After months of punishing austerity measures, some in Spain want a break and maybe even some stimulus from Europe. But that didn't happen at Thursday's meeting of the governing board of the European Central Bank.
Critical, unresolved quarrels over issues such as oil and borders have led the two Sudans to the brink of war. A U.N. Security Council resolution gives the nations until Friday to stop fighting — or face possible sanctions. Then, they have two weeks to begin negotiating a way out of their disputes.
The possibility that French Socialist Francois Hollande may unseat President Nicolas Sarkozy in Sunday's election is making waves. Hollande's promise to boost growth and job creation would mark a change from the fiscal austerity pact championed by Sarkozy and Germany's Angela Merkel.
U.S. officials in China say it's now clear that the Chinese dissident Chen Guangcheng has changed his mind about remaining in China. They say they have spoken to Chen by phone on two occasions at the hospital where he was taken after leaving the U.S. embassy in Beijing on Wednesday. Chen told NPR that threats against his family and reports of an increased security measures in his home village made him change his mind about staying in China.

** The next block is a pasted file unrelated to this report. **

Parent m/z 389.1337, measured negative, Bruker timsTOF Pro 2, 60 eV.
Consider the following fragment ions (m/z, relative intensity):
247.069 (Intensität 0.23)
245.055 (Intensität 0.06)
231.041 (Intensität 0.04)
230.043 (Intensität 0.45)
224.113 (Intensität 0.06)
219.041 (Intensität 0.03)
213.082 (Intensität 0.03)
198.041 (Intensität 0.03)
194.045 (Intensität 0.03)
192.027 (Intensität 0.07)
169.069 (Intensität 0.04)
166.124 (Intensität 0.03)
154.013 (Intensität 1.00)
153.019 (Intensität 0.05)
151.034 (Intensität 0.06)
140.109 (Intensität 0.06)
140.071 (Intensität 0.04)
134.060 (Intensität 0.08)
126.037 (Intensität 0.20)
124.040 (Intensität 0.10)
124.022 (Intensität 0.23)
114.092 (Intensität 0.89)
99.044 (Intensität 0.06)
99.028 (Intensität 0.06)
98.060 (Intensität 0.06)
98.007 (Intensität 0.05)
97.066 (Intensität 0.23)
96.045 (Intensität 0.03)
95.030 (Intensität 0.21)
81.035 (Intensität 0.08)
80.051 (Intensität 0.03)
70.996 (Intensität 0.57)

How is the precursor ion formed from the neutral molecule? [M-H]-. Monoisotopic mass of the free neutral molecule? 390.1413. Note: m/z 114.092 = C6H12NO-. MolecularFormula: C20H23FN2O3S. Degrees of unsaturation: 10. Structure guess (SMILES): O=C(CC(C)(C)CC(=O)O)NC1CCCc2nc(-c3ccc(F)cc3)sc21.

Robert Siegel talks to former Senator and Ambassador James Sasser about the situation involving Chen Guangcheng and the implications for the U.S. government. Sasser was U.S. Ambassador to China from 1995 to 1999. He is currently a vice-chairman of the National Committee on United States-China Relations, which promotes cooperation between the two countries.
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